“I’ll always be an LGBTQ activist, but heading up to the presidential election and after, I found my thoughts changing and my image of equality changing,” Jim said. “Yes, I’ll always focus on LGBTQ, but it isn’t just us. It’s every group that is different, every group that feels marginalized and has to fight. So my goal this year is to figure out: What does my activism look like?”
As we placed our orders, Jim said, “I want to broaden my focus, and what I really want to see and my hope is that I can be part of it whatever it looks like, I want organizations to stop fighting each other and work together because we’re all fighting for the same thing.”
Jim gave the example of some animosity toward the HRC in the past couple of years because of some controversial endorsements they’ve given to politicians and other perceived missteps. “It frustrates me at times because no organization is perfect, they do make mistakes, but I think people latch on to that and don’t take the broader view. They need to realize that we’re all still fighting for that ideal of equality and respect, and we should all work together.”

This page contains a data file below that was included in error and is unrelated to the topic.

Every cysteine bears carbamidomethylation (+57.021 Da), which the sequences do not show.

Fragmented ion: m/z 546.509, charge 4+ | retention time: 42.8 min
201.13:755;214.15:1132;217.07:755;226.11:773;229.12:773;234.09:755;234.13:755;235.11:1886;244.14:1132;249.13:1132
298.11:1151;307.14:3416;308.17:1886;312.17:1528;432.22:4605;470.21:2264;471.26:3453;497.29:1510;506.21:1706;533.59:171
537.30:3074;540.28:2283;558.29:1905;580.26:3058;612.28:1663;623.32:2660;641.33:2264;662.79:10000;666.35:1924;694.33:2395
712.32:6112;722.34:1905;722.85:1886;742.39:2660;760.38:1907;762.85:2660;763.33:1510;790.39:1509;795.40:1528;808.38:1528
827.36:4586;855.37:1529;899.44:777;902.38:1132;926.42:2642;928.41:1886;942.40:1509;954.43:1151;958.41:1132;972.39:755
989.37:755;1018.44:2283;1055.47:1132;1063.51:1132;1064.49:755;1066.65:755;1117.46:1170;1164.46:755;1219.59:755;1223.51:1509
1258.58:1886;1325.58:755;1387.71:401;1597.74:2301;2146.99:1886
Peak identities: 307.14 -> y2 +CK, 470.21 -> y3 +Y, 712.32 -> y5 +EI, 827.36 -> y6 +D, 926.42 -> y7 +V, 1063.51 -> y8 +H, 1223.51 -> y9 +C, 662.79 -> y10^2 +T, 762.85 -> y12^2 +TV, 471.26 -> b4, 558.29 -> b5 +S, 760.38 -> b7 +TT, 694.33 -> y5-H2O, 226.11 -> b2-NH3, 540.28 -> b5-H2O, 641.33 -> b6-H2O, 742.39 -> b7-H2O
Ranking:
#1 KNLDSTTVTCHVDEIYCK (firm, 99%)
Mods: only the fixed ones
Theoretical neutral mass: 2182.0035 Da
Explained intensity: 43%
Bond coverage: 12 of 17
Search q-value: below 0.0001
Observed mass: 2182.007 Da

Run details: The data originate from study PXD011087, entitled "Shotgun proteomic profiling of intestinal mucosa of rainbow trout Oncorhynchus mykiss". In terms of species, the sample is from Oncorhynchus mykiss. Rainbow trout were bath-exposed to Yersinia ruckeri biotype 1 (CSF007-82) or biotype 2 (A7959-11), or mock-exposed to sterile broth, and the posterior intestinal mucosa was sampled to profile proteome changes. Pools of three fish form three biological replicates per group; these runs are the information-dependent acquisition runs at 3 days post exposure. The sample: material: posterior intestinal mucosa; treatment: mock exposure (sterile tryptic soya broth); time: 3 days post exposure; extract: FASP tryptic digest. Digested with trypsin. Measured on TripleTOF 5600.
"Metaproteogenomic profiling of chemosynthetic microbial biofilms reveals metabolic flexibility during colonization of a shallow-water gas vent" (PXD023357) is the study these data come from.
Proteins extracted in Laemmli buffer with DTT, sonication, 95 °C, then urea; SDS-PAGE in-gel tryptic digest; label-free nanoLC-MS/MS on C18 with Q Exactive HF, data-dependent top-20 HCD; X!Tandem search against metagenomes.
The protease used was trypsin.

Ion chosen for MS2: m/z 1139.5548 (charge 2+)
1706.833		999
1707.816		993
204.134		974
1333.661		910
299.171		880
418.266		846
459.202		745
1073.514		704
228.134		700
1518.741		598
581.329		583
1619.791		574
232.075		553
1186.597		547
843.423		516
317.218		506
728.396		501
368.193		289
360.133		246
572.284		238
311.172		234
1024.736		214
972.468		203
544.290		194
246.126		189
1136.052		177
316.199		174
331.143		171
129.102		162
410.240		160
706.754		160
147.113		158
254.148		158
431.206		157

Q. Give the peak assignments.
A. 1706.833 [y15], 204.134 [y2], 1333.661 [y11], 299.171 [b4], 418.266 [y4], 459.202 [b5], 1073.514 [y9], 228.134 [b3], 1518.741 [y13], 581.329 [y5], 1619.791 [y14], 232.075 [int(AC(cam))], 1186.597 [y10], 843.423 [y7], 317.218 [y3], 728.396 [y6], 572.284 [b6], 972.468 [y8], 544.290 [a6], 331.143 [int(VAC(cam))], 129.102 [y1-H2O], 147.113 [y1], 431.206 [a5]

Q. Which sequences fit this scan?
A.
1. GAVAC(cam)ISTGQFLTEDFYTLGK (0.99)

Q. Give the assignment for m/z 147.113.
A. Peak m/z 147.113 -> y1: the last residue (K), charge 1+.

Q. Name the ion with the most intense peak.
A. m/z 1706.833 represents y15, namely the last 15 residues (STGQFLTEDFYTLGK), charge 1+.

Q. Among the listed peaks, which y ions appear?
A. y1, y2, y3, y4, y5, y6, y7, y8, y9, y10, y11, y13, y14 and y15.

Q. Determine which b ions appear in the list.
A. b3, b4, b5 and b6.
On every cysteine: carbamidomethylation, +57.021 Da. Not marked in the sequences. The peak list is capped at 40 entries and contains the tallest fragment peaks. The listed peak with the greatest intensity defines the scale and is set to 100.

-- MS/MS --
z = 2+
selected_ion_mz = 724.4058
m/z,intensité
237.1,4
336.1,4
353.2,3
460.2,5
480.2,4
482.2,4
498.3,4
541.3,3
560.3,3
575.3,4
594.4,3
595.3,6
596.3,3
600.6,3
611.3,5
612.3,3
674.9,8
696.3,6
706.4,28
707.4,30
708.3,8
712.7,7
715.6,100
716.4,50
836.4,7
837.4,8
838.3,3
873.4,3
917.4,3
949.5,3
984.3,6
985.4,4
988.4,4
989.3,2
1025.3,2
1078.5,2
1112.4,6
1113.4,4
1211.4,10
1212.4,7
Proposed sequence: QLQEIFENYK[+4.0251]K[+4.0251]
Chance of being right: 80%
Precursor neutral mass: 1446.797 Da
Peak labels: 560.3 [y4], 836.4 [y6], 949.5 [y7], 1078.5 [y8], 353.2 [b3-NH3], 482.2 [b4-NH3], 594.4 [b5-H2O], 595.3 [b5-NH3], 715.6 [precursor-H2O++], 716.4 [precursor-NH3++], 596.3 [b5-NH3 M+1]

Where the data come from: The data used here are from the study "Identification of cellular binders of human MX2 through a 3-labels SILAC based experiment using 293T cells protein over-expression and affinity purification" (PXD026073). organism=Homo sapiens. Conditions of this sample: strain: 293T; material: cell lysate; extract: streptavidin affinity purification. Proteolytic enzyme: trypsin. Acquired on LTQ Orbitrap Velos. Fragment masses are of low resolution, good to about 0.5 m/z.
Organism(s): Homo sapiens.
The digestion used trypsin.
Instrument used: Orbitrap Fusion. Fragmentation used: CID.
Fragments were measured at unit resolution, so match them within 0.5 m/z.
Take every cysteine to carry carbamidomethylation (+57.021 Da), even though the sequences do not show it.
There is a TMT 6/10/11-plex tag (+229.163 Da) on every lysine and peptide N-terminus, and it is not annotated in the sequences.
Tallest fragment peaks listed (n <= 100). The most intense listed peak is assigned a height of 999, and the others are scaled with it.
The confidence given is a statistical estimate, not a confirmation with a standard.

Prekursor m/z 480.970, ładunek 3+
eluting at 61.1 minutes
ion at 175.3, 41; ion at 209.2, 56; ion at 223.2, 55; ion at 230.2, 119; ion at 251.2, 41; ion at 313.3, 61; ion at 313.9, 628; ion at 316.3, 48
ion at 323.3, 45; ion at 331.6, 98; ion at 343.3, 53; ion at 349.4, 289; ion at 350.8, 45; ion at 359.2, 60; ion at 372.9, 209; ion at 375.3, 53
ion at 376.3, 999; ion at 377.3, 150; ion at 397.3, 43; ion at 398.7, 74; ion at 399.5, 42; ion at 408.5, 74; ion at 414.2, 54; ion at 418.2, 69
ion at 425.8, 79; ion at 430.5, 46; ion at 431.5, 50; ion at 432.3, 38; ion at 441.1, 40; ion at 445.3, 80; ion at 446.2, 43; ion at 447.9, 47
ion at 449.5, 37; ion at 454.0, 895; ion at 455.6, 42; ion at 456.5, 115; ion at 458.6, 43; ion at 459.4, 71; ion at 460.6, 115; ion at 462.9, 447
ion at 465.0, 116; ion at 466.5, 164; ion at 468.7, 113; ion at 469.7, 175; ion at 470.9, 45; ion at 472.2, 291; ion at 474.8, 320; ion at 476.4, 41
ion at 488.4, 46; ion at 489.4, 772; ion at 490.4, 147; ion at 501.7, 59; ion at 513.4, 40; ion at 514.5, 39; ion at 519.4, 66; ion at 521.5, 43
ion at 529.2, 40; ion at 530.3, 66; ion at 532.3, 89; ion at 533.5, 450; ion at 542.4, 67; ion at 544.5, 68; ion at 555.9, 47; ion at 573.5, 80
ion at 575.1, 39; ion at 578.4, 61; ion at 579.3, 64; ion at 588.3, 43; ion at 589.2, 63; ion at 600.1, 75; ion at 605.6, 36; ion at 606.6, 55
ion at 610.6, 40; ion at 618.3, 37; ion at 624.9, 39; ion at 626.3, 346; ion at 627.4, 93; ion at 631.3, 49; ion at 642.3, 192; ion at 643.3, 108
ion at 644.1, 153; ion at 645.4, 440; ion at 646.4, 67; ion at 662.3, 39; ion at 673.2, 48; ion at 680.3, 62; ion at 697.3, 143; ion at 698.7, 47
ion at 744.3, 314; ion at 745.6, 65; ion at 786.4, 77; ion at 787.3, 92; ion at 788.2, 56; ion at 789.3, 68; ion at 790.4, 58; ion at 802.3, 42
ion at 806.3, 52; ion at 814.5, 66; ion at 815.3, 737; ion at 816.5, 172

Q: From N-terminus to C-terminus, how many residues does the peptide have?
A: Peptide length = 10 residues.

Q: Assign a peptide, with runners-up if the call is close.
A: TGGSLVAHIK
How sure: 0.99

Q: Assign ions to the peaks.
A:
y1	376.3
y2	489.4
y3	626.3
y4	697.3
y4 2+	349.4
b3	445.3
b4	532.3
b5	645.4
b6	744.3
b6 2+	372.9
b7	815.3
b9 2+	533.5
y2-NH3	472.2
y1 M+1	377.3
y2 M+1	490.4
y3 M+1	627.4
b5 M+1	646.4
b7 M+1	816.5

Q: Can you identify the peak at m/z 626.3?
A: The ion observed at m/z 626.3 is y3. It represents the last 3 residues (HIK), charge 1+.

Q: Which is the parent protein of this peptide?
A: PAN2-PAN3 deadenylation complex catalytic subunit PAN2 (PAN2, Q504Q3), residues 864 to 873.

When Jim’s lawyer Al Gerhardstein started the gay marriage case, several national organizations tried to talk him out of it by saying it didn’t fit in with their long-term strategy for winning marriage equality. But Al persisted, and Jim said his lawyer holds no grudge against the groups. “He just said he had clients that were being harmed, and he won them over. People get so tied into their strategy that they lose sight of the fact that we are really all fighting for the same thing,” Jim said.
“I’m hoping that the presidential election will help break down some of those barriers, and create more of a ‘we all rise together when we work together’ approach,” he added.